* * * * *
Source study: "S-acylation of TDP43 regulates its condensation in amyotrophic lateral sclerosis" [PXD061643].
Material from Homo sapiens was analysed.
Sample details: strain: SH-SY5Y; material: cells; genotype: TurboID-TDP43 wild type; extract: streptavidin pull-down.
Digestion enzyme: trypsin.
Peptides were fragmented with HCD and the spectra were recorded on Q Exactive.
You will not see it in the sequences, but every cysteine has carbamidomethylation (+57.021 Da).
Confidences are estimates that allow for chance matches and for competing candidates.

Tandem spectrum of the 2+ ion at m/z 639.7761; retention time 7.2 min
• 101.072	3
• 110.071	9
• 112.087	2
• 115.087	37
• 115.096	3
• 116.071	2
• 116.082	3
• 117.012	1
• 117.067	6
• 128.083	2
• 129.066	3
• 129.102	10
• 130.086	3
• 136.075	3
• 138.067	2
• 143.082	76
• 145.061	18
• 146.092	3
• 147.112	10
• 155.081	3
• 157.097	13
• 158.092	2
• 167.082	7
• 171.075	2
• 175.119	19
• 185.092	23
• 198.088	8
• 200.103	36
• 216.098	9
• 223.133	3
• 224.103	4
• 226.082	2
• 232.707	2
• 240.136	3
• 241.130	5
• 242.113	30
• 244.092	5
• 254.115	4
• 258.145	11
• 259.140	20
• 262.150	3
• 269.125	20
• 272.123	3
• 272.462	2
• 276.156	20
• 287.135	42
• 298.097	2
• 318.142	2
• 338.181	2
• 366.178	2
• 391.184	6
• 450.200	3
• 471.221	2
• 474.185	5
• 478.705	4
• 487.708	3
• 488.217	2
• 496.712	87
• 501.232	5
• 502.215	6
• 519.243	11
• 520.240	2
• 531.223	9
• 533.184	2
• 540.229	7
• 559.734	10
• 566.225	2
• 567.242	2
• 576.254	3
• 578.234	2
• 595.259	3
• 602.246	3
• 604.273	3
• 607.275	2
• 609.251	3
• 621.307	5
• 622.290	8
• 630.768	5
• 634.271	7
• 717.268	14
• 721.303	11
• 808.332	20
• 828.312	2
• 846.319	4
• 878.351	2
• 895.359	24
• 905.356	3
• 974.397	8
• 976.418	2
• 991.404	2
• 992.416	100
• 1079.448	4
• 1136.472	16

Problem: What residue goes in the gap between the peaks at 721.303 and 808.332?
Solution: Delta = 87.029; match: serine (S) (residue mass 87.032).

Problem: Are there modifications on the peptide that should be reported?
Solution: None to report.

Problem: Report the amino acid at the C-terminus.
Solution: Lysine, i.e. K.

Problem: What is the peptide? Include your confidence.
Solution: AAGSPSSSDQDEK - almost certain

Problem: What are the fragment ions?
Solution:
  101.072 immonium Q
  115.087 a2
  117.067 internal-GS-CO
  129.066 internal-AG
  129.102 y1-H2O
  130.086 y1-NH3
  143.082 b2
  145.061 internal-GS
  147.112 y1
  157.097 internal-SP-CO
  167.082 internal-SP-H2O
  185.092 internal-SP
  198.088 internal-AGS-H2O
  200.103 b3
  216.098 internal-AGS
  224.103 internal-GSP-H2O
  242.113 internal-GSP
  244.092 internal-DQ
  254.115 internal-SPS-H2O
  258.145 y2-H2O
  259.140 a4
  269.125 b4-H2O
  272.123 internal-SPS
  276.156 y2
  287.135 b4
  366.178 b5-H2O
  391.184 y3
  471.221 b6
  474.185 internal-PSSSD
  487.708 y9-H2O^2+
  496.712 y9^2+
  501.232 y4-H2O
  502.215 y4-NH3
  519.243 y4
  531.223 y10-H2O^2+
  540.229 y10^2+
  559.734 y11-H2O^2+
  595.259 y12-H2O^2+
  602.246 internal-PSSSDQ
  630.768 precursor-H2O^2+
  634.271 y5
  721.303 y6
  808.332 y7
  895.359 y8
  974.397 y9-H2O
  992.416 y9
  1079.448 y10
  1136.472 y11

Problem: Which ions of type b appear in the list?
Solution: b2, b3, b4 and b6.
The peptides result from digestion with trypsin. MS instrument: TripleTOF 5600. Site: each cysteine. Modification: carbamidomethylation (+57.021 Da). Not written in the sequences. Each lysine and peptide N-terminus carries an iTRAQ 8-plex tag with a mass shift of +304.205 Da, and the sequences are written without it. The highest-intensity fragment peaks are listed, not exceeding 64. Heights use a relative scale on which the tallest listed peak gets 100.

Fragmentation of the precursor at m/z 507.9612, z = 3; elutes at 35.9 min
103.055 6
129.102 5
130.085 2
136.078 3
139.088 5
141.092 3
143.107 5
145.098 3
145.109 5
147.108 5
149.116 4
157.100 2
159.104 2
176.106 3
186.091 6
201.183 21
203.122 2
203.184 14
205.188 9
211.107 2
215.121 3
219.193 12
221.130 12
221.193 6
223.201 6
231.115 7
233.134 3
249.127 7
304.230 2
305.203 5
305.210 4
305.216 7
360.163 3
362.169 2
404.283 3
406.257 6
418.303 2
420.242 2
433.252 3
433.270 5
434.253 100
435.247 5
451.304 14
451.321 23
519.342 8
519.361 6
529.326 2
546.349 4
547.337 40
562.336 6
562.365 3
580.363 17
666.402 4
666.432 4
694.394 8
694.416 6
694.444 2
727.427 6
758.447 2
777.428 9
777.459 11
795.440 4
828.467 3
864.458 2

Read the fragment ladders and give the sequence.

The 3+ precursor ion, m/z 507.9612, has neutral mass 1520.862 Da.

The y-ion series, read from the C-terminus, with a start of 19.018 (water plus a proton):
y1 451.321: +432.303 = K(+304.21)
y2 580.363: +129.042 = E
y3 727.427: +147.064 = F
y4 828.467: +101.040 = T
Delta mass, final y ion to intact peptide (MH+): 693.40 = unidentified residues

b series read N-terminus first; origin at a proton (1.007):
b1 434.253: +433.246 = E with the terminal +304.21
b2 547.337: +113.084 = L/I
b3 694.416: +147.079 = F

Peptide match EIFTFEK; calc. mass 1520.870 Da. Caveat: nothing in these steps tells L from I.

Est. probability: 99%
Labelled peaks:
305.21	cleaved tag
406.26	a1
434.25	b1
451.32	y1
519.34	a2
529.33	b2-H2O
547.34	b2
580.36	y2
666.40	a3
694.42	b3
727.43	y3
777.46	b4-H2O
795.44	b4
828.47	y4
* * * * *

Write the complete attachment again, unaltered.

Source study: "S-acylation of TDP43 regulates its condensation in amyotrophic lateral sclerosis" [PXD061643].
Material from Homo sapiens was analysed.
Sample details: strain: SH-SY5Y; material: cells; genotype: TurboID-TDP43 wild type; extract: streptavidin pull-down.
Digestion enzyme: trypsin.
Peptides were fragmented with HCD and the spectra were recorded on Q Exactive.
You will not see it in the sequences, but every cysteine has carbamidomethylation (+57.021 Da).
Confidences are estimates that allow for chance matches and for competing candidates.

Tandem spectrum of the 2+ ion at m/z 639.7761; retention time 7.2 min
• 101.072	3
• 110.071	9
• 112.087	2
• 115.087	37
• 115.096	3
• 116.071	2
• 116.082	3
• 117.012	1
• 117.067	6
• 128.083	2
• 129.066	3
• 129.102	10
• 130.086	3
• 136.075	3
• 138.067	2
• 143.082	76
• 145.061	18
• 146.092	3
• 147.112	10
• 155.081	3
• 157.097	13
• 158.092	2
• 167.082	7
• 171.075	2
• 175.119	19
• 185.092	23
• 198.088	8
• 200.103	36
• 216.098	9
• 223.133	3
• 224.103	4
• 226.082	2
• 232.707	2
• 240.136	3
• 241.130	5
• 242.113	30
• 244.092	5
• 254.115	4
• 258.145	11
• 259.140	20
• 262.150	3
• 269.125	20
• 272.123	3
• 272.462	2
• 276.156	20
• 287.135	42
• 298.097	2
• 318.142	2
• 338.181	2
• 366.178	2
• 391.184	6
• 450.200	3
• 471.221	2
• 474.185	5
• 478.705	4
• 487.708	3
• 488.217	2
• 496.712	87
• 501.232	5
• 502.215	6
• 519.243	11
• 520.240	2
• 531.223	9
• 533.184	2
• 540.229	7
• 559.734	10
• 566.225	2
• 567.242	2
• 576.254	3
• 578.234	2
• 595.259	3
• 602.246	3
• 604.273	3
• 607.275	2
• 609.251	3
• 621.307	5
• 622.290	8
• 630.768	5
• 634.271	7
• 717.268	14
• 721.303	11
• 808.332	20
• 828.312	2
• 846.319	4
• 878.351	2
• 895.359	24
• 905.356	3
• 974.397	8
• 976.418	2
• 991.404	2
• 992.416	100
• 1079.448	4
• 1136.472	16

Problem: What residue goes in the gap between the peaks at 721.303 and 808.332?
Solution: Delta = 87.029; match: serine (S) (residue mass 87.032).

Problem: Are there modifications on the peptide that should be reported?
Solution: None to report.

Problem: Report the amino acid at the C-terminus.
Solution: Lysine, i.e. K.

Problem: What is the peptide? Include your confidence.
Solution: AAGSPSSSDQDEK - almost certain

Problem: What are the fragment ions?
Solution:
  101.072 immonium Q
  115.087 a2
  117.067 internal-GS-CO
  129.066 internal-AG
  129.102 y1-H2O
  130.086 y1-NH3
  143.082 b2
  145.061 internal-GS
  147.112 y1
  157.097 internal-SP-CO
  167.082 internal-SP-H2O
  185.092 internal-SP
  198.088 internal-AGS-H2O
  200.103 b3
  216.098 internal-AGS
  224.103 internal-GSP-H2O
  242.113 internal-GSP
  244.092 internal-DQ
  254.115 internal-SPS-H2O
  258.145 y2-H2O
  259.140 a4
  269.125 b4-H2O
  272.123 internal-SPS
  276.156 y2
  287.135 b4
  366.178 b5-H2O
  391.184 y3
  471.221 b6
  474.185 internal-PSSSD
  487.708 y9-H2O^2+
  496.712 y9^2+
  501.232 y4-H2O
  502.215 y4-NH3
  519.243 y4
  531.223 y10-H2O^2+
  540.229 y10^2+
  559.734 y11-H2O^2+
  595.259 y12-H2O^2+
  602.246 internal-PSSSDQ
  630.768 precursor-H2O^2+
  634.271 y5
  721.303 y6
  808.332 y7
  895.359 y8
  974.397 y9-H2O
  992.416 y9
  1079.448 y10
  1136.472 y11

Problem: Which ions of type b appear in the list?
Solution: b2, b3, b4 and b6.
The peptides result from digestion with trypsin. MS instrument: TripleTOF 5600. Site: each cysteine. Modification: carbamidomethylation (+57.021 Da). Not written in the sequences. Each lysine and peptide N-terminus carries an iTRAQ 8-plex tag with a mass shift of +304.205 Da, and the sequences are written without it. The highest-intensity fragment peaks are listed, not exceeding 64. Heights use a relative scale on which the tallest listed peak gets 100.

Fragmentation of the precursor at m/z 507.9612, z = 3; elutes at 35.9 min
103.055 6
129.102 5
130.085 2
136.078 3
139.088 5
141.092 3
143.107 5
145.098 3
145.109 5
147.108 5
149.116 4
157.100 2
159.104 2
176.106 3
186.091 6
201.183 21
203.122 2
203.184 14
205.188 9
211.107 2
215.121 3
219.193 12
221.130 12
221.193 6
223.201 6
231.115 7
233.134 3
249.127 7
304.230 2
305.203 5
305.210 4
305.216 7
360.163 3
362.169 2
404.283 3
406.257 6
418.303 2
420.242 2
433.252 3
433.270 5
434.253 100
435.247 5
451.304 14
451.321 23
519.342 8
519.361 6
529.326 2
546.349 4
547.337 40
562.336 6
562.365 3
580.363 17
666.402 4
666.432 4
694.394 8
694.416 6
694.444 2
727.427 6
758.447 2
777.428 9
777.459 11
795.440 4
828.467 3
864.458 2

Read the fragment ladders and give the sequence.

The 3+ precursor ion, m/z 507.9612, has neutral mass 1520.862 Da.

The y-ion series, read from the C-terminus, with a start of 19.018 (water plus a proton):
y1 451.321: +432.303 = K(+304.21)
y2 580.363: +129.042 = E
y3 727.427: +147.064 = F
y4 828.467: +101.040 = T
Delta mass, final y ion to intact peptide (MH+): 693.40 = unidentified residues

b series read N-terminus first; origin at a proton (1.007):
b1 434.253: +433.246 = E with the terminal +304.21
b2 547.337: +113.084 = L/I
b3 694.416: +147.079 = F

Peptide match EIFTFEK; calc. mass 1520.870 Da. Caveat: nothing in these steps tells L from I.

Est. probability: 99%
Labelled peaks:
305.21	cleaved tag
406.26	a1
434.25	b1
451.32	y1
519.34	a2
529.33	b2-H2O
547.34	b2
580.36	y2
666.40	a3
694.42	b3
727.43	y3
777.46	b4-H2O
795.44	b4
828.47	y4